Valley News – Vermont City Seeks New Residents To Reverse Population Decline
RUTLAND – Since 2018, Kaifa Dennis wanted to leave the Washington, DC, metro area where he grew up and attended college. He was looking for a slower life in a small town.
Rutland topped Dennis’ shortlist this year when he paid tribute to his great-great-great-grandfather, Martin Henry Freeman, with a bust on the Rutland Sculpture Trail.
Freeman was born in Rutland in 1826. He attended Middlebury College, and in 1856 became the first black president of an American college, the Allegheny Institute in Pittsburgh (later called Avery College).
Dennis, 43, wanted to get to know Freeman’s hometown better. He began to correspond with residents of Rutland, whom he found warm and welcoming.
The placement of the Freeman sculpture also signaled to Dennis that the city – which had seen complaints of racial incidents – was serious about enhancing diversity and inclusion.
âIt was really attractive to me,â he said.
Dennis is one of dozens of out-of-state residents who have moved to the Rutland area in recent years. He moved to the city this summer with his miniature pinscher, Romeo, to lead his family’s efforts in establishing a scholarship in Freeman’s name. He rents an apartment while looking for a new job.
New arrivals are going against the grain in a region facing demographic decline. Between 2010 and 2020, according to the 2020 census, 688 residents left Rutland, reducing its population to 15,807, a decrease of 4.2% over a decade.
And they come for reasons ranging from the climate to the economy.
Los Angeles residents Enci Box, her husband, Stephen, and their three children also moved here this summer. After 25 years of living in the second most populous city in the United States, the couple wanted to get away from traffic jams, poor air quality and growing wildfires in California.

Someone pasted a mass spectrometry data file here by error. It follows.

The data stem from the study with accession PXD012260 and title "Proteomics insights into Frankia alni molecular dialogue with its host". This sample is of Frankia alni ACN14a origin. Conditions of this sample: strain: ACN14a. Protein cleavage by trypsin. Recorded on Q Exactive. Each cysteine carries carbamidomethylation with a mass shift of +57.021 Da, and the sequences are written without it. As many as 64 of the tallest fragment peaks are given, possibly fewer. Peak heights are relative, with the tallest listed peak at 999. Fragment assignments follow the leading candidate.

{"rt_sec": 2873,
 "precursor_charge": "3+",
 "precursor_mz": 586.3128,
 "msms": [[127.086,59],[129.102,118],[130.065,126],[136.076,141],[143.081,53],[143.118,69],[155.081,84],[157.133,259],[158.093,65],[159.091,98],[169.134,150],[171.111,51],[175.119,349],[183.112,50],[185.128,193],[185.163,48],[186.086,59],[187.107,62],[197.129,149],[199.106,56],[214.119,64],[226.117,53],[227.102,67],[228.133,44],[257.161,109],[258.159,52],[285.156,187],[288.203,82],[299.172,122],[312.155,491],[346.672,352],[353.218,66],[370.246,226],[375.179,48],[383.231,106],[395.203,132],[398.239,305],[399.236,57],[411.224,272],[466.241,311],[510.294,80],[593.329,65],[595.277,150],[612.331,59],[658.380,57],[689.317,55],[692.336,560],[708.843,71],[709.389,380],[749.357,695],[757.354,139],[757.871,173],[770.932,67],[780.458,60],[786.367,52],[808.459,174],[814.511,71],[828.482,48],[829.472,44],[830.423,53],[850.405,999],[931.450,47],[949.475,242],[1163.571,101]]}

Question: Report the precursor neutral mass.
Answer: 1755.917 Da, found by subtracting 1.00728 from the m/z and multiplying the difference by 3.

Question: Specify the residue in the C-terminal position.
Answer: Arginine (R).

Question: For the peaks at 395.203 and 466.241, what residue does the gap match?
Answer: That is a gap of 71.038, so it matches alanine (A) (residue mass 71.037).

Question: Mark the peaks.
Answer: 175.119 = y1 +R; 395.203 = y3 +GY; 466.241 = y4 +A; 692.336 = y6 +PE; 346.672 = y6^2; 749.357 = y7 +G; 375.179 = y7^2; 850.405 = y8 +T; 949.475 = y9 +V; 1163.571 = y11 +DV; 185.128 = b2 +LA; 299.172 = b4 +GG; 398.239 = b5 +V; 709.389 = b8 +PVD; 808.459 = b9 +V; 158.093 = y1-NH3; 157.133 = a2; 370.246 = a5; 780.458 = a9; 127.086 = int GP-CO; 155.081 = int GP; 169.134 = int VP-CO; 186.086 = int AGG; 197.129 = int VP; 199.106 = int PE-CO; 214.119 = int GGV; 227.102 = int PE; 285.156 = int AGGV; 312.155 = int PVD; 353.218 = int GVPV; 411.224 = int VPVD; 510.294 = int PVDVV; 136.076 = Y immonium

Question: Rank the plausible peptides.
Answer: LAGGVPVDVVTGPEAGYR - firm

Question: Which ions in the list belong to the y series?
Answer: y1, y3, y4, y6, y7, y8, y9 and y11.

They were looking for a place close to nature, where their young could move around on foot or by bicycle, rather than always being transported by car.
âIt had a lot to do with the kids,â Enci Box said of their two boys, ages 10 and 7, and a daughter, 2.
The couple bought a house in downtown Rutland, where they are homeschooling their boys, Sydney and London, as little sister Berlin watches. Her husband runs a real estate business and rents local residential units.
This fall, newlyweds Jackie and Austin Osborne also visited the Rutland area.
In the four years they had lived in Fort Collins, a Colorado town at the foot of the Rocky Mountains, they saw the state become increasingly overcrowded. This meant not only more traffic, but also higher house prices and intense competition for good jobs.
Forest fires were also occurring more frequently, contaminating the air.
“It was the last straw for me,” said Jackie Osborne, 29.
As the couple enjoyed hiking and camping, they wanted to stay close to nature, but in a small town where accommodation was not as expensive.
The Osborne decided to move to South Wallingford, about 15 miles south of the county seat. Jackie Osborne works in a residential treatment center and her husband works in a solid waste treatment facility.
They rent an apartment, where they live with two rescue dogs, Rosie and Berlin. This is where Ausborne Osborne celebrated its 30th anniversary in November.
The decision of these households to relocate to the Rutland City area is good news for the Vermont municipality which has lost the most residents in the past decade.